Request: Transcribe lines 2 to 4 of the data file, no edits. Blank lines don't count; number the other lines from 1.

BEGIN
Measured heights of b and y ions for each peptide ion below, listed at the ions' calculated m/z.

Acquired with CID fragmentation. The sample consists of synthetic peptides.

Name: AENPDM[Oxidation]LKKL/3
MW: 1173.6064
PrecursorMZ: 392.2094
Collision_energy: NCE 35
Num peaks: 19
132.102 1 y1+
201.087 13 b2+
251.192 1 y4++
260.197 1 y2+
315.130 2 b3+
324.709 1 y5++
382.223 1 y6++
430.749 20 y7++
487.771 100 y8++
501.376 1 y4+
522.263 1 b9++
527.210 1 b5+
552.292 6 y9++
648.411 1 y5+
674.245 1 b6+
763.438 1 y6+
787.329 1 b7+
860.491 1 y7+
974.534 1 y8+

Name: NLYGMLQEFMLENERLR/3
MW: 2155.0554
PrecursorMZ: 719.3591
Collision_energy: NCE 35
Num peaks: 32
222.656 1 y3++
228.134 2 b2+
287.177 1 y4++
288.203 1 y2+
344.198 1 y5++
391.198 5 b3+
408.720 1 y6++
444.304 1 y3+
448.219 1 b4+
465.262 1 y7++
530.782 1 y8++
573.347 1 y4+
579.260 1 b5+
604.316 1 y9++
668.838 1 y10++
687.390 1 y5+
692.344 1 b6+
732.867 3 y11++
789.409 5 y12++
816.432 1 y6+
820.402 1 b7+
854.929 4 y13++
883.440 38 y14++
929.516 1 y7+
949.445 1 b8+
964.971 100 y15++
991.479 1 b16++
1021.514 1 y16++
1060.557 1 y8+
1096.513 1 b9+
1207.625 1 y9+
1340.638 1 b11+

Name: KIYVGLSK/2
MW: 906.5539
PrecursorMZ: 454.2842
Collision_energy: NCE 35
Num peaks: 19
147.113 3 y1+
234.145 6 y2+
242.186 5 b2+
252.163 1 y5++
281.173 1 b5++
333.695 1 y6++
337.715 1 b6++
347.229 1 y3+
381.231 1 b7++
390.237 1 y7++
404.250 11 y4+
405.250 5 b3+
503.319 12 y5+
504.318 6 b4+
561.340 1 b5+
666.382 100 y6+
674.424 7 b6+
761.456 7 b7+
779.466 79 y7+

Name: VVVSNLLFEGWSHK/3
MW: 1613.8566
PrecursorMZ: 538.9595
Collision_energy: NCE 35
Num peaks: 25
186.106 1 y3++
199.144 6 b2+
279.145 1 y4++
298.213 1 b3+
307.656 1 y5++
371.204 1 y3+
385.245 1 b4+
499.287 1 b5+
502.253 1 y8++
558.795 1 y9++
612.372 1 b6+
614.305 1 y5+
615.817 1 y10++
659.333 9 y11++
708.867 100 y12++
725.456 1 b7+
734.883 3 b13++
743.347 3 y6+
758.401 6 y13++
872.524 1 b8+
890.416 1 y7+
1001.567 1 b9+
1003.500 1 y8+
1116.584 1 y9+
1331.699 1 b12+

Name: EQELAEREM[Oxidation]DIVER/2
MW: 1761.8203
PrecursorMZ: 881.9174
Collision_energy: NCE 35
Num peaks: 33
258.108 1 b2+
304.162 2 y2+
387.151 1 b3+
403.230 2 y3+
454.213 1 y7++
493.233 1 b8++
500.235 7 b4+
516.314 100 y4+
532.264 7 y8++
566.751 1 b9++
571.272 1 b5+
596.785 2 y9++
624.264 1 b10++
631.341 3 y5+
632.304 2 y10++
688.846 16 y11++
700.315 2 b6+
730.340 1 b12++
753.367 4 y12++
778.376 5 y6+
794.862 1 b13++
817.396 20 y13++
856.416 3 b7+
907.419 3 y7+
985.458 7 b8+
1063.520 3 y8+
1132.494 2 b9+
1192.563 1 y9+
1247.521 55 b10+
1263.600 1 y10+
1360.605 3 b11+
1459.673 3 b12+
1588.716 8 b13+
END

Acquired with CID fragmentation. The sample consists of synthetic peptides.

Name: AENPDM[Oxidation]LKKL/3
MW: 1173.6064